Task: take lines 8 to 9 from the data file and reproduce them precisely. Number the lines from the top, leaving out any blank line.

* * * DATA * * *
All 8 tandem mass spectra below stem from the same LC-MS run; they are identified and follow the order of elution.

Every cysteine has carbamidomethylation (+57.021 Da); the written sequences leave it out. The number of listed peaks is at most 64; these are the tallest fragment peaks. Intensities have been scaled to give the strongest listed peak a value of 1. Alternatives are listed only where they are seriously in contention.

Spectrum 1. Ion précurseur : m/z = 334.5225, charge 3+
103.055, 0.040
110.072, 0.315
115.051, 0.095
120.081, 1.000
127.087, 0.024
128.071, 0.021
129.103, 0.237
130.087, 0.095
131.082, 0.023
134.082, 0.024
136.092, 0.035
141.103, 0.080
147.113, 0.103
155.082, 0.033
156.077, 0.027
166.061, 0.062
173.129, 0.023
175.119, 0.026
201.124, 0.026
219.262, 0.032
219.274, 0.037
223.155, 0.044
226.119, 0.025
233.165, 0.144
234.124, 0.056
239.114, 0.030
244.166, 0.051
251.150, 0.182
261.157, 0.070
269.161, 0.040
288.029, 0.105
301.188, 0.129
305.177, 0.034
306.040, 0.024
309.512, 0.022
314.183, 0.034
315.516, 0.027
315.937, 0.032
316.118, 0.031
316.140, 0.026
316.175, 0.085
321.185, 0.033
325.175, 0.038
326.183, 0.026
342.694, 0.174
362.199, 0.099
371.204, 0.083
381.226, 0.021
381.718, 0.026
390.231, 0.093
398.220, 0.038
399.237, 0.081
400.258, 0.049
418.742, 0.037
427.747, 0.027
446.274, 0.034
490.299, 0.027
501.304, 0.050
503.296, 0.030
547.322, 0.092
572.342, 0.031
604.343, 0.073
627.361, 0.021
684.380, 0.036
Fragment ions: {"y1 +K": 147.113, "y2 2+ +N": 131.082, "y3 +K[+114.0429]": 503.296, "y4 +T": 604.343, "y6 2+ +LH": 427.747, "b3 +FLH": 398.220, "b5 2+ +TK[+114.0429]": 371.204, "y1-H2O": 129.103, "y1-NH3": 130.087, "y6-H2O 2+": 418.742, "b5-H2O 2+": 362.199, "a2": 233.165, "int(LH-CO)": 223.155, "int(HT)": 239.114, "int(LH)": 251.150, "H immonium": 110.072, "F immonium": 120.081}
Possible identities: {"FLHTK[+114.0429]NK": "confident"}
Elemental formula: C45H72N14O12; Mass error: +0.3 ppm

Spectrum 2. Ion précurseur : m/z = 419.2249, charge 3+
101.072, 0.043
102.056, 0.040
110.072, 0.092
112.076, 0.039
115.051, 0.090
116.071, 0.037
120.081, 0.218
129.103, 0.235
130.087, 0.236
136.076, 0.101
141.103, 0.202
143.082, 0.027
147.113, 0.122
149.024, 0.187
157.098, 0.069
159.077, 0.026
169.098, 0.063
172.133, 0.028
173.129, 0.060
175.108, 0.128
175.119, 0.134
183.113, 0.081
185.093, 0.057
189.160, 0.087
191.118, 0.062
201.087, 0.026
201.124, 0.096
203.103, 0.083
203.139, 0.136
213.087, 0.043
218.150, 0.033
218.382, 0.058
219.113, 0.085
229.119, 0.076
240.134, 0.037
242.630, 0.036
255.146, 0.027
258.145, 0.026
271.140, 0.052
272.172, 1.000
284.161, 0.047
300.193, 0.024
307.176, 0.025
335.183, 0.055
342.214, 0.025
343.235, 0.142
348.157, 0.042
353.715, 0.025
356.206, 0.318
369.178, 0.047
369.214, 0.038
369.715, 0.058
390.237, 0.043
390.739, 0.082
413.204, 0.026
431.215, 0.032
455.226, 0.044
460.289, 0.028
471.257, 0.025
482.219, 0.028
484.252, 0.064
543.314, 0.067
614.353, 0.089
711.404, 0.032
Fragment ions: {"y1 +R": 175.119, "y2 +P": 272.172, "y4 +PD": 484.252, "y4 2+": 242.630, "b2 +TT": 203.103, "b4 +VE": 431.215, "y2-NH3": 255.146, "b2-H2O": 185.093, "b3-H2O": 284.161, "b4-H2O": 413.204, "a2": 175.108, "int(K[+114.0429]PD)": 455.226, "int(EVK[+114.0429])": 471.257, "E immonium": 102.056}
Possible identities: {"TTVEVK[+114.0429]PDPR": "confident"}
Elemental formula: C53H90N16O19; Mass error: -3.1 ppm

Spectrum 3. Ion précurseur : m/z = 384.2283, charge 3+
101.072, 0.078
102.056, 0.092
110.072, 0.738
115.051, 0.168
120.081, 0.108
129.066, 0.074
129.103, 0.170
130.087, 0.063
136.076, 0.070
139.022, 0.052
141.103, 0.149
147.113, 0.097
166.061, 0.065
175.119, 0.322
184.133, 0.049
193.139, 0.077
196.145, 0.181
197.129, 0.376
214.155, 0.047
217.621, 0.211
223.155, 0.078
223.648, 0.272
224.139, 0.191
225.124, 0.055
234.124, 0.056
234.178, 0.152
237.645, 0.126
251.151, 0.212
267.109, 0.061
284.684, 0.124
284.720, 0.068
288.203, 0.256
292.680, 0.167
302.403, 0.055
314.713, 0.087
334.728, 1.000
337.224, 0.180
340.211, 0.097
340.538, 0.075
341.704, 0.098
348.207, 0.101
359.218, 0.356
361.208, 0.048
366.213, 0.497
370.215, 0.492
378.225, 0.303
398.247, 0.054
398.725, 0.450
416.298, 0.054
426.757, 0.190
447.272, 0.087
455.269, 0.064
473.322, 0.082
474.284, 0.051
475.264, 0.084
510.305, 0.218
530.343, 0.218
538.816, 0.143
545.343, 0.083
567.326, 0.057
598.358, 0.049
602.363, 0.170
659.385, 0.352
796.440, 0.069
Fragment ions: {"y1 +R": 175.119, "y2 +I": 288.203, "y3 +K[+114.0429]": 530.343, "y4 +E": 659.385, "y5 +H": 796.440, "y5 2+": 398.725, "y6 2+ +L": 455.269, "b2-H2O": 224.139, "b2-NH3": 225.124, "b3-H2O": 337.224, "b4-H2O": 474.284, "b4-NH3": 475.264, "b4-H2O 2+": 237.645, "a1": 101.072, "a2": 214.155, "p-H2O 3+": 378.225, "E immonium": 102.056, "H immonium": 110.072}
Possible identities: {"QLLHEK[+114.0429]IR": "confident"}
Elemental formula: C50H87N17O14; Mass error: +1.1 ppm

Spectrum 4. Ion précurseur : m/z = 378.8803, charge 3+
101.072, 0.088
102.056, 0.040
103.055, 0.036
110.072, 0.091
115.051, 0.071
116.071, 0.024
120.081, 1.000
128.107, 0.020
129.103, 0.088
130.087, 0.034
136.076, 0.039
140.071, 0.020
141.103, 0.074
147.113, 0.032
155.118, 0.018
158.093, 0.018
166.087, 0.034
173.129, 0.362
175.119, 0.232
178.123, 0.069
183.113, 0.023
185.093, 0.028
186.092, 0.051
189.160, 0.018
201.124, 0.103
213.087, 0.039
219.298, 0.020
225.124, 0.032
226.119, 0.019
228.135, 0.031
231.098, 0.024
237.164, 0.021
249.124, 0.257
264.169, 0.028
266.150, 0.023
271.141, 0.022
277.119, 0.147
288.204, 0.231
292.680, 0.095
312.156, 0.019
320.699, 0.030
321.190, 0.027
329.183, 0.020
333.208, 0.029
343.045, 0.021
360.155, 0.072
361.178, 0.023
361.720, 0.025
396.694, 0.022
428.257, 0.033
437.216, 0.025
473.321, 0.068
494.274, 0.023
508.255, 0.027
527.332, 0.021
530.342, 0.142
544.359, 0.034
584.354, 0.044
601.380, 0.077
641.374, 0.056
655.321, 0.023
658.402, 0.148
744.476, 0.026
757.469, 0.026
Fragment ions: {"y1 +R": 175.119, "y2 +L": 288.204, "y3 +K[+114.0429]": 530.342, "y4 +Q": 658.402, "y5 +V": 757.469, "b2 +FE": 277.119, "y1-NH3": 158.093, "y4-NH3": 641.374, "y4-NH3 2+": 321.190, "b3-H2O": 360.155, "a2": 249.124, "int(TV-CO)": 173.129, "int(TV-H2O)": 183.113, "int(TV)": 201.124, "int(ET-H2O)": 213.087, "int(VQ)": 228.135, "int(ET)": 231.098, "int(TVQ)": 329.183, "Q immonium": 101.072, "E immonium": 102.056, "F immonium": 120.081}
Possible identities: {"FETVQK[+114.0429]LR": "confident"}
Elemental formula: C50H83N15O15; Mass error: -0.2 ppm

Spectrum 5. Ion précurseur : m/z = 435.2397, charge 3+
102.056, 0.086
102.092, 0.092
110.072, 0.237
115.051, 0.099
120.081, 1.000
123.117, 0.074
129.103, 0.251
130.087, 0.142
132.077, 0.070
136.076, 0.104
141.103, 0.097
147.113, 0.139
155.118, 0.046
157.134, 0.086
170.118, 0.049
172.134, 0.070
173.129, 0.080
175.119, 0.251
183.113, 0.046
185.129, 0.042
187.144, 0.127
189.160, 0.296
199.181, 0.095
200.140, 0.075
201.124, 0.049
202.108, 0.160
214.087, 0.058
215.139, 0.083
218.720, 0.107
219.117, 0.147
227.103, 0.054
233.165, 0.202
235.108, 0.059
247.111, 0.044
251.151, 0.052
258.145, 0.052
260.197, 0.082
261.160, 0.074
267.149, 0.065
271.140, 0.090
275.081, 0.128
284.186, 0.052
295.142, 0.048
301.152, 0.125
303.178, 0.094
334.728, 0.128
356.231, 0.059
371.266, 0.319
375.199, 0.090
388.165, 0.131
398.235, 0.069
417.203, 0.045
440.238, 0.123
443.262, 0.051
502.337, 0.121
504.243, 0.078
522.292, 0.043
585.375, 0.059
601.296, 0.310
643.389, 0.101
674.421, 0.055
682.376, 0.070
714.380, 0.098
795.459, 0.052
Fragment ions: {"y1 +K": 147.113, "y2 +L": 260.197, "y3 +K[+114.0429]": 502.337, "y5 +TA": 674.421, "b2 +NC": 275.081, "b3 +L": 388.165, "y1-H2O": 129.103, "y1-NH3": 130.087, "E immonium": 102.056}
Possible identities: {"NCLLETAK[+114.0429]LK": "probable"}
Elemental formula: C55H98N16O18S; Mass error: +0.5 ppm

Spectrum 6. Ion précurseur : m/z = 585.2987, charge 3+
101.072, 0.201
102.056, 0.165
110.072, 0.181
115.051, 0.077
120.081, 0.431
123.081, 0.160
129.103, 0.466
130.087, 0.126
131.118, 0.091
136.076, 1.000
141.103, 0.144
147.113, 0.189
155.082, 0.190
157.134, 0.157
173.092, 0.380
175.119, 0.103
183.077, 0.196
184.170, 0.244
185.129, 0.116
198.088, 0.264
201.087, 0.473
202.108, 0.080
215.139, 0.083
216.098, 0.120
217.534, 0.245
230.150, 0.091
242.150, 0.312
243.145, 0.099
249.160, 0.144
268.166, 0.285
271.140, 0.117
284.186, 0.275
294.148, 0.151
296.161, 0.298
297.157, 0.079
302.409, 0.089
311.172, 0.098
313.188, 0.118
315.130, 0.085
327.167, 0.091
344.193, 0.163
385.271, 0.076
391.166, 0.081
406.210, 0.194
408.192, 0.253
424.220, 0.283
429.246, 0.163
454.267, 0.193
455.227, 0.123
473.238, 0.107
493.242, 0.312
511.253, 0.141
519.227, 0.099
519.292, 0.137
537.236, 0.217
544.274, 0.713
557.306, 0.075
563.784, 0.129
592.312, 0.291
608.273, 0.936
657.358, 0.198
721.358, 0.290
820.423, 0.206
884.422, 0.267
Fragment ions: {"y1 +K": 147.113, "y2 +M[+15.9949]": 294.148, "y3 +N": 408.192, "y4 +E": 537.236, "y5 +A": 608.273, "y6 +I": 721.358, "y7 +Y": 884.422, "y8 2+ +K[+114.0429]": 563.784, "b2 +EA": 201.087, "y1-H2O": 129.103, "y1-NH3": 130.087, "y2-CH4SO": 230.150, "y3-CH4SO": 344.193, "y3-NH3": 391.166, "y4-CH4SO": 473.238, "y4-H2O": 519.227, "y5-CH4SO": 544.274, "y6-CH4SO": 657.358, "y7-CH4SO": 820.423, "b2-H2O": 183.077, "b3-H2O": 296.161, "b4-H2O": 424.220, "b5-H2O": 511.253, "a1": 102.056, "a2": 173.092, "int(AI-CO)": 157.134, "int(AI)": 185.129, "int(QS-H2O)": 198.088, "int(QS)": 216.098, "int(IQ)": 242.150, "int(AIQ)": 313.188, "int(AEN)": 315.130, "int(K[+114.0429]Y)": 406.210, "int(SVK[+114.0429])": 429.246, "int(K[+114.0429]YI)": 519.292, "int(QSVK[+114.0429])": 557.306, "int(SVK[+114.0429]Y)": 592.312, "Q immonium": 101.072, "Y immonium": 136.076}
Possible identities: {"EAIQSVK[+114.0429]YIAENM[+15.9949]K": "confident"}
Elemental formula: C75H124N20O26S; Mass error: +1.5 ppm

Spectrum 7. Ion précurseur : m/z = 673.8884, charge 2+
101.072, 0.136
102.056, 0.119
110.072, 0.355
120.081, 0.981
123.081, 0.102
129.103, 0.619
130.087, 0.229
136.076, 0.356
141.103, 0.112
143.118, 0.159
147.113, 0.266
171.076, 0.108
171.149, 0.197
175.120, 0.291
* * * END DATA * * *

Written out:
127.087, 0.024
128.071, 0.021